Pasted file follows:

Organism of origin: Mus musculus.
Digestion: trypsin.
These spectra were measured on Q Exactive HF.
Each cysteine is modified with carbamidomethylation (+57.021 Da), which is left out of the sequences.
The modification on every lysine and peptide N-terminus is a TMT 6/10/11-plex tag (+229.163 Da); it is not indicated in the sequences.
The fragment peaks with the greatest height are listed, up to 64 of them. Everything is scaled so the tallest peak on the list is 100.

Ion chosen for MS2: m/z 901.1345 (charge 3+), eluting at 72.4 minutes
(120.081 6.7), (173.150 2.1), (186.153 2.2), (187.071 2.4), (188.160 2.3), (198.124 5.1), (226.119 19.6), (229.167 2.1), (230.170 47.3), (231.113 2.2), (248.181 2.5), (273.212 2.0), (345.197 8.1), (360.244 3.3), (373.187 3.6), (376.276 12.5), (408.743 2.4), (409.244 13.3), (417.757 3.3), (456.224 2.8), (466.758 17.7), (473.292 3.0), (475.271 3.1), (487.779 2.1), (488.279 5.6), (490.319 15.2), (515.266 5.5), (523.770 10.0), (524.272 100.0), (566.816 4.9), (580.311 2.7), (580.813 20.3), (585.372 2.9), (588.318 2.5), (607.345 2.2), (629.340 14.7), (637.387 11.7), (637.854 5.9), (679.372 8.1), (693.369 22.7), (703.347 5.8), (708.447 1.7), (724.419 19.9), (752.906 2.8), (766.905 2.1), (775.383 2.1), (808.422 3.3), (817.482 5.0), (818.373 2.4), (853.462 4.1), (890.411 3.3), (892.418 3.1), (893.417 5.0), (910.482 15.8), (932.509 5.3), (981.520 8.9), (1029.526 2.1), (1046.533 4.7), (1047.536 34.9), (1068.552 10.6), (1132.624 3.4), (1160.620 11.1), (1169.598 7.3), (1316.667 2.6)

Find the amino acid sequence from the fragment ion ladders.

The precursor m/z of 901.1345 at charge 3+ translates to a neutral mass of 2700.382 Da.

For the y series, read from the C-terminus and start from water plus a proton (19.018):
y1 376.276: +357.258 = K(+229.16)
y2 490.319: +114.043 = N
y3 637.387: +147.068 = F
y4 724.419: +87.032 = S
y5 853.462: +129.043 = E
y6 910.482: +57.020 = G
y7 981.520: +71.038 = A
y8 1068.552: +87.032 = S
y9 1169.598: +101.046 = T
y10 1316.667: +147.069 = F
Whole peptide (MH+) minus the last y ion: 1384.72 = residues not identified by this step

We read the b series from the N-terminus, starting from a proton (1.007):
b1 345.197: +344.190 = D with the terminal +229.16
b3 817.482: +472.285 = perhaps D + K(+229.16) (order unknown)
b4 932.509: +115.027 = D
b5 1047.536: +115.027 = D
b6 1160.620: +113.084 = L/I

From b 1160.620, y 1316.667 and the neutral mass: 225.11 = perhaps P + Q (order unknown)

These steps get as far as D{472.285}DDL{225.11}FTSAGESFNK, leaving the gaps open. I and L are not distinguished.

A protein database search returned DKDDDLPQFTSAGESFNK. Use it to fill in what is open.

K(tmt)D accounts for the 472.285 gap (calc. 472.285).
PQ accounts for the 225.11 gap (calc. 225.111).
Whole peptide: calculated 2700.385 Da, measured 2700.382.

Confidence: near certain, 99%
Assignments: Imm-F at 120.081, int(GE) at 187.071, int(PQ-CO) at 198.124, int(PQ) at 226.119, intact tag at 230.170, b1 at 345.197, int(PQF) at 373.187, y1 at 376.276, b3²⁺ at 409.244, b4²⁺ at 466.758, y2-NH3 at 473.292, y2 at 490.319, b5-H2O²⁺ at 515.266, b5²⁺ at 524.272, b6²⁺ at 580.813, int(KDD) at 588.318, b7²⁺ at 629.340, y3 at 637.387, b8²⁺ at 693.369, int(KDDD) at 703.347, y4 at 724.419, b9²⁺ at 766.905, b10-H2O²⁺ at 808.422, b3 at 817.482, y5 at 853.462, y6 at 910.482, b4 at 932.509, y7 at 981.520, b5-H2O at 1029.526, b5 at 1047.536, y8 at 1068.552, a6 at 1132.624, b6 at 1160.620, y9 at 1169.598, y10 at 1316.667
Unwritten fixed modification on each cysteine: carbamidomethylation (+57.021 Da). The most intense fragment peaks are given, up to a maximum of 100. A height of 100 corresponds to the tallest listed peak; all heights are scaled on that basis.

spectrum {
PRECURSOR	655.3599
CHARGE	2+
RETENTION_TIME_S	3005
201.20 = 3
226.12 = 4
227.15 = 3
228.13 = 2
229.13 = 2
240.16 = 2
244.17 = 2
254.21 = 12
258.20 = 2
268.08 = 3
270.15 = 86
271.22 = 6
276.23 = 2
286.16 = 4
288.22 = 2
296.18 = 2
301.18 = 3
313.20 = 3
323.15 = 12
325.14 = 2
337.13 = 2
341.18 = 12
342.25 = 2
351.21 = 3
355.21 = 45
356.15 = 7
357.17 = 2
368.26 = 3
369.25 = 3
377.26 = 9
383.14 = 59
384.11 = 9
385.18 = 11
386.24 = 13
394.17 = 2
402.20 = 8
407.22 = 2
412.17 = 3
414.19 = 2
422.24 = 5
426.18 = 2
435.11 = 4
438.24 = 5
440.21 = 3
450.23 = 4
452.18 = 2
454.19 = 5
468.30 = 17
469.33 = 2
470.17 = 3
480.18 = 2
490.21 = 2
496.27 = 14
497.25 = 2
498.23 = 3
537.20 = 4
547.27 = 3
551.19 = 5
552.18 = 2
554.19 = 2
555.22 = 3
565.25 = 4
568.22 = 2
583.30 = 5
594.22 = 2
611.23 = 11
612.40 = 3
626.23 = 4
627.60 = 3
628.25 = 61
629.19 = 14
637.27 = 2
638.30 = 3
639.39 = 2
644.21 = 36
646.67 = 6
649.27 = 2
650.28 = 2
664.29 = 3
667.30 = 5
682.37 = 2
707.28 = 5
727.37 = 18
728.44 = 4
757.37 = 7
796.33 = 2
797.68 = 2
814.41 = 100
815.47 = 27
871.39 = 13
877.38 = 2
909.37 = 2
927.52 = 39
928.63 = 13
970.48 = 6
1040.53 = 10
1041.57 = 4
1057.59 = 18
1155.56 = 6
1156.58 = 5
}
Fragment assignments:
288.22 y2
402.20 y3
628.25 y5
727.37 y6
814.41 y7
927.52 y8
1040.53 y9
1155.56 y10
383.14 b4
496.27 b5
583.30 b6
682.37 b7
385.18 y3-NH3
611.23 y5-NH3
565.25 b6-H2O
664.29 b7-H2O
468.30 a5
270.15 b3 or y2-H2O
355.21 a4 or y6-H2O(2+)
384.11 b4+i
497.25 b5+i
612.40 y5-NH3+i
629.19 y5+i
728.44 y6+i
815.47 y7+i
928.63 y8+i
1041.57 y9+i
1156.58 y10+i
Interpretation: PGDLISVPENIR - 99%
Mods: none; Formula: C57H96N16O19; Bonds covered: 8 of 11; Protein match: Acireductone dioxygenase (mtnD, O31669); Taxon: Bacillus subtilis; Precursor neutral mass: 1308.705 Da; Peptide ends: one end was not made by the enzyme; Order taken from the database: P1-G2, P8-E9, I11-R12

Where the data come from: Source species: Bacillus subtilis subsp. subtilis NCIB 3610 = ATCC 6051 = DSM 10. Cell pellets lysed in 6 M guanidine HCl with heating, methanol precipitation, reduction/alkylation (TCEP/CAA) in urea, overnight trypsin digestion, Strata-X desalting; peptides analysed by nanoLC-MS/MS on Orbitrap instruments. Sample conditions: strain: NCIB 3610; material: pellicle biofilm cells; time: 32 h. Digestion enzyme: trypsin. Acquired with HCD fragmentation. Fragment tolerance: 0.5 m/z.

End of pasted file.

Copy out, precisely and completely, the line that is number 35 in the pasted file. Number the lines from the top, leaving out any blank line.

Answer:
Confidence: near certain, 99%